3. Decentralized implementation — One of the ways to achieve better decentralization of a blockchain infrastructure is to encourage as many implementations as possible of the protocol, to avoid a “single point of centralization” in the code level. Therefore, in many projects, the initial release is not code but rather a protocol. Protocols are released as documents and diagrams, and rarely as pieces of code of a working software like we’re used to in agile projects.
  4. Academic incubation — Many of the well known projects ideas started as an academic or semi-academic work, and developed initially by people from academia, and well, the academy doesn’t work by the same rules the business world works by. Business needs are what often push companies to become agile and lean.
  5. ICOs — In the last couple of years, public token sales (a.k.a. public ICOs) have become a very popular vehicle for funding the development of blockchain-related projects. Conventional VC funding process requires personal dialogues with a limited set of potential professional investors and a very systematic due diligence process. ICO kind of fundraising, on the other hand, is done by turning to a very wide and diverse audience in an unregulated environment. They don’t trust, they can’t have an in-depth discussion with you, and each of them has very different due-diligence metrics. The most efficient way to gain the trust and faith of this audience is by publishing very comprehensive papers that cover every detail of your project’s business plans and its underlying technology, known as White Papers.

How does Orbs aim to be agile?

As big believers of agile development and the lean startup philosophy, I would like to share with you a few major ways Orbs keeps its project agile:

  1. Customer collaboration — Orbs is in quite a unique position in the blockchain space, since it matured from a consultancy project into an infrastructure project, through customer needs, first Kin, and now a longer pipeline of customers whom we work closely with to understand their needs and timeline and to shape up the product roadmap and architecture accordingly.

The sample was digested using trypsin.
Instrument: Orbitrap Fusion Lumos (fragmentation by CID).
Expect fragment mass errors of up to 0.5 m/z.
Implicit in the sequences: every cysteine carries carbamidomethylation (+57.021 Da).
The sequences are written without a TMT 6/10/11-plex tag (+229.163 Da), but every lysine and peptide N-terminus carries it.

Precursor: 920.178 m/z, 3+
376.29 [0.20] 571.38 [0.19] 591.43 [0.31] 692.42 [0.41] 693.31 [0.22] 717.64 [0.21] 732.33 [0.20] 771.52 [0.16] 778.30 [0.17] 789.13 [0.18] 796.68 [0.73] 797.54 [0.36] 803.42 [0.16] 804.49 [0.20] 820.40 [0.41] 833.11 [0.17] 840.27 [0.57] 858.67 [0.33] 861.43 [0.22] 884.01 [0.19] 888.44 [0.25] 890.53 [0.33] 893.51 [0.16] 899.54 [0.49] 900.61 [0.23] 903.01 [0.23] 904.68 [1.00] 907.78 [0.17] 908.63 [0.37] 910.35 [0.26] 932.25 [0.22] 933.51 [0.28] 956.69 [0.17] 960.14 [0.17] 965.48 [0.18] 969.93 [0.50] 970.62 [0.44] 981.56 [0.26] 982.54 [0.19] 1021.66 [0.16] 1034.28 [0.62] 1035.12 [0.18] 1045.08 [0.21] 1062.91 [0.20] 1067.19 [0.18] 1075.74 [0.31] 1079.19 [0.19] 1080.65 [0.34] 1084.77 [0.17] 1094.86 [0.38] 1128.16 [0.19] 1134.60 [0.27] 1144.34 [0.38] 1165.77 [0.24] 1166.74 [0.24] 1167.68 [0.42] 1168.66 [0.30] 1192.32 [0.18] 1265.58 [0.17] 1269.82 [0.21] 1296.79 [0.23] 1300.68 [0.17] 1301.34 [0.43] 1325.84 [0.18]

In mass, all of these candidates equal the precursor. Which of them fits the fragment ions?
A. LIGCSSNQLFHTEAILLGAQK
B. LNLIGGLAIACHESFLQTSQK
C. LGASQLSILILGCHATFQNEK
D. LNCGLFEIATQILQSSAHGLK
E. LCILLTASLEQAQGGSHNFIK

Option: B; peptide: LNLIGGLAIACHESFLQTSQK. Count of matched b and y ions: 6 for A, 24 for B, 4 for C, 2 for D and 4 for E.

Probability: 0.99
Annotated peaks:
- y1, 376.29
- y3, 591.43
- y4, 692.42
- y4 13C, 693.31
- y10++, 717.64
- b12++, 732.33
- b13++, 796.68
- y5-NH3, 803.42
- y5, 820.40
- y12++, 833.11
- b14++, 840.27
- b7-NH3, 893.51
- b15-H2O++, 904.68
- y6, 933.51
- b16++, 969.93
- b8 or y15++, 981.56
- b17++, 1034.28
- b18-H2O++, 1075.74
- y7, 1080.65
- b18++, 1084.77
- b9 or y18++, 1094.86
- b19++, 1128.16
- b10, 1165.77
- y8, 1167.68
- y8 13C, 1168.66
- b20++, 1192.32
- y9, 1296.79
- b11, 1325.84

2. MVP launch — Reid Hoffman, a well known investor and entrepreneur, said once that “If you’re not embarrassed by the first version of your product, you’ve launched too late.” So here at Orbs, we are actually very proud of our initial product release, but prefer to follow the YAGNI (You aren’t gonna need it) principle where we insist not to add any functionality until deemed necessary.
  3. Short release cycles — Short release cycles and tight feedback loops are achieved through a combination of: Kanban boards, test-driven development and continuous delivery.
  4. Decentralized continuous deployment — Fully-Automated upgrade of all nodes in a blockchain network makes them less decentralized. However, in order to allow delivery that is as continuous as possible, we are planning to add to our protocol the ability to upgrade the entire system upon consensus (vote by a majority of the nodes to upgrade will incentivize other nodes to follow this upgrade).
  5. Gradual and incremental document release — We recently published our Position Paper. Further technical papers that cover in more detail topics such as our consensus algorithm, network protocol and architecture to follow soon. Instead of publishing early on a gigantic monolothic White Paper that pretends to specify every detail of how our business and product will look like in the future, our document release strategy goes hand with hand with our agile development process, and is executed iteratively and incrementally and improved through community feedback.

Hayden P.

A blockchain and cryptocurrency enthusiast